PDF Full-text (447 KB) | HTML Full-text | XML Full-text | Supplementary Files
Abstract
Short Interspersed Nuclear Elements (SINEs) are non-autonomous retrotransposons that comprise a large fraction of the human genome. SINEs are demethylated in human disease, but whether SINEs become transcriptionally induced and how the resulting transcripts may affect the expression of protein coding genes is
[...] Read more.
Short Interspersed Nuclear Elements (SINEs) are non-autonomous retrotransposons that comprise a large fraction of the human genome. SINEs are demethylated in human disease, but whether SINEs become transcriptionally induced and how the resulting transcripts may affect the expression of protein coding genes is unknown. Here, we show that downregulation of the mRNA of the tumor suppressor gene BRCA1 is associated with increased transcription of SINEs and production of sense and antisense SINE small RNAs. We find that BRCA1 mRNA is post-transcriptionally down-regulated in a Dicer and Drosha dependent manner and that expression of a SINE inverted repeat with sequence identity to a BRCA1 intron is sufficient for downregulation of BRCA1 mRNA. These observations suggest that transcriptional activation of SINEs could contribute to a novel mechanism of RNA mediated post-transcriptional silencing of human genes. Full article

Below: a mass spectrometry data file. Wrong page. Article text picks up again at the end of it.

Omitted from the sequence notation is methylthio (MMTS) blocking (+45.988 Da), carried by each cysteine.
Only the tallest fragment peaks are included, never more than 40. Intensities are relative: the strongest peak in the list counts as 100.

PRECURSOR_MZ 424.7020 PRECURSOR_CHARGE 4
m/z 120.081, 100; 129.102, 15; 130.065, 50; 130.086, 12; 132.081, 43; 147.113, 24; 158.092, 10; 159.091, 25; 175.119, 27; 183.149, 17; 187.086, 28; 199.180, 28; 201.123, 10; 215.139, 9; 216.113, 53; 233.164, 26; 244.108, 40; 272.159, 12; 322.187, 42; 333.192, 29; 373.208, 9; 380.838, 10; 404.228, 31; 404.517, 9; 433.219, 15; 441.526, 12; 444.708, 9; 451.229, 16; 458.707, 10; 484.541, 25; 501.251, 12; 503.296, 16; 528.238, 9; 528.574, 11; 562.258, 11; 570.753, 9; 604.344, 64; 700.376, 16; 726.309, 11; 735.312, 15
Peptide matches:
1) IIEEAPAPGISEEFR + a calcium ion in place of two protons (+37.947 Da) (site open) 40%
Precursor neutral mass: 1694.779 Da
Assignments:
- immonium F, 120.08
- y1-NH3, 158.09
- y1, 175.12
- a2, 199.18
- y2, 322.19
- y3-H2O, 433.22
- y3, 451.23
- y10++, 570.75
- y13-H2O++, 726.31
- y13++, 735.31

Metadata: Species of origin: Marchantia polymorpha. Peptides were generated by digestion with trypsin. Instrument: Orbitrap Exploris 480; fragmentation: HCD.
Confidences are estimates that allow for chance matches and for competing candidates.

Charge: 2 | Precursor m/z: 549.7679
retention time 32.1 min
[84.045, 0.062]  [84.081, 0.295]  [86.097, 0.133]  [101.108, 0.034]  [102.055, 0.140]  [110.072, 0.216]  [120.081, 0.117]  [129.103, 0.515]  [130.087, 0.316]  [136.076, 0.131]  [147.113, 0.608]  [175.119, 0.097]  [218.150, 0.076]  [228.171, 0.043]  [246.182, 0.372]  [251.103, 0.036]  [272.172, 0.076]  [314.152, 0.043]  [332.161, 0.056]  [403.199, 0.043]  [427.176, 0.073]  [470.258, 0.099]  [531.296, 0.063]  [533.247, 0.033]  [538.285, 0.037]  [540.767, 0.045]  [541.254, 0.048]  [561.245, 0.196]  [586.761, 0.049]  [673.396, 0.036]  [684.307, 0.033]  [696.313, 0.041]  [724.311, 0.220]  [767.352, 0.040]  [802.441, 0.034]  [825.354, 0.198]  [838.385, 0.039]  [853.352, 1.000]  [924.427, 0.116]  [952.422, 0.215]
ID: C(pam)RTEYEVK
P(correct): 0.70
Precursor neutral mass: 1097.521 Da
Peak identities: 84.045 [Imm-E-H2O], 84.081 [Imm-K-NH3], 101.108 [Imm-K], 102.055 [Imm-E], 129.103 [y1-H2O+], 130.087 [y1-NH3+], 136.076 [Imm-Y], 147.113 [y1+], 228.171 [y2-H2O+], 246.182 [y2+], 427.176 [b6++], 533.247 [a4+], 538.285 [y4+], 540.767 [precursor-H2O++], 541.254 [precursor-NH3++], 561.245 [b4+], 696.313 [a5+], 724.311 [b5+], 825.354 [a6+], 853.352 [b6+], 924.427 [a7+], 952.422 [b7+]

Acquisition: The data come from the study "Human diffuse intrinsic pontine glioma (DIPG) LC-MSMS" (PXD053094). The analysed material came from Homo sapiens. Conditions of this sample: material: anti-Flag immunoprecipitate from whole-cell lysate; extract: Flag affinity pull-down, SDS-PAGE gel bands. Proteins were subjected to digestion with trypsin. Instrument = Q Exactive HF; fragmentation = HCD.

(This article belongs to the Special Issue Gene Silencing)

Review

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Open AccessReview Gene Silencing in Crustaceans: From Basic Research to Biotechnologies
Genes 2013, 4(4), 620-645; doi:10.3390/genes4040620
Received: 17 May 2013 / Revised: 14 August 2013 / Accepted: 8 October 2013 / Published: 7 November 2013
Cited by 16 | PDF Full-text (613 KB) | HTML Full-text | XML Full-text
Abstract
Gene silencing through RNA interference (RNAi) is gaining momentum for crustaceans, both in basic research and for commercial development. RNAi has proven instrumental in a growing number of crustacean species, revealing the functionality of novel crustacean genes essential among others to development, growth,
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Gene silencing through RNA interference (RNAi) is gaining momentum for crustaceans, both in basic research and for commercial development. RNAi has proven instrumental in a growing number of crustacean species, revealing the functionality of novel crustacean genes essential among others to development, growth, metabolism and reproduction. Extensive studies have also been done on silencing of viral transcripts in crustaceans, contributing to the understanding of the defense mechanisms of crustaceans and strategies employed by viruses to overcome these. The first practical use of gene silencing in aquaculture industry has been recently achieved, through manipulation of a crustacean insulin-like androgenic gland hormone. This review summarizes the advancements in the use of RNAi in crustaceans, and assesses the advantages of this method, as well as the current hurdles that hinder its large-scale practice. Full article
(This article belongs to the Special Issue Gene Silencing)
Open AccessReview Nickel and Epigenetic Gene Silencing
Genes 2013, 4(4), 583-595; doi:10.3390/genes4040583
Received: 21 May 2013 / Revised: 11 October 2013 / Accepted: 17 October 2013 / Published: 25 October 2013
Cited by 8 | PDF Full-text (181 KB) | HTML Full-text | XML Full-text
Abstract
Insoluble nickel compounds are well-established human carcinogens. Occupational exposure to these compounds leads to increased incidence of lung and nasal cancer in nickel refinery workers. Apart from its weak mutagenic activity and hypoxia mimicking effect there is mounting experimental evidence indicating that epigenetic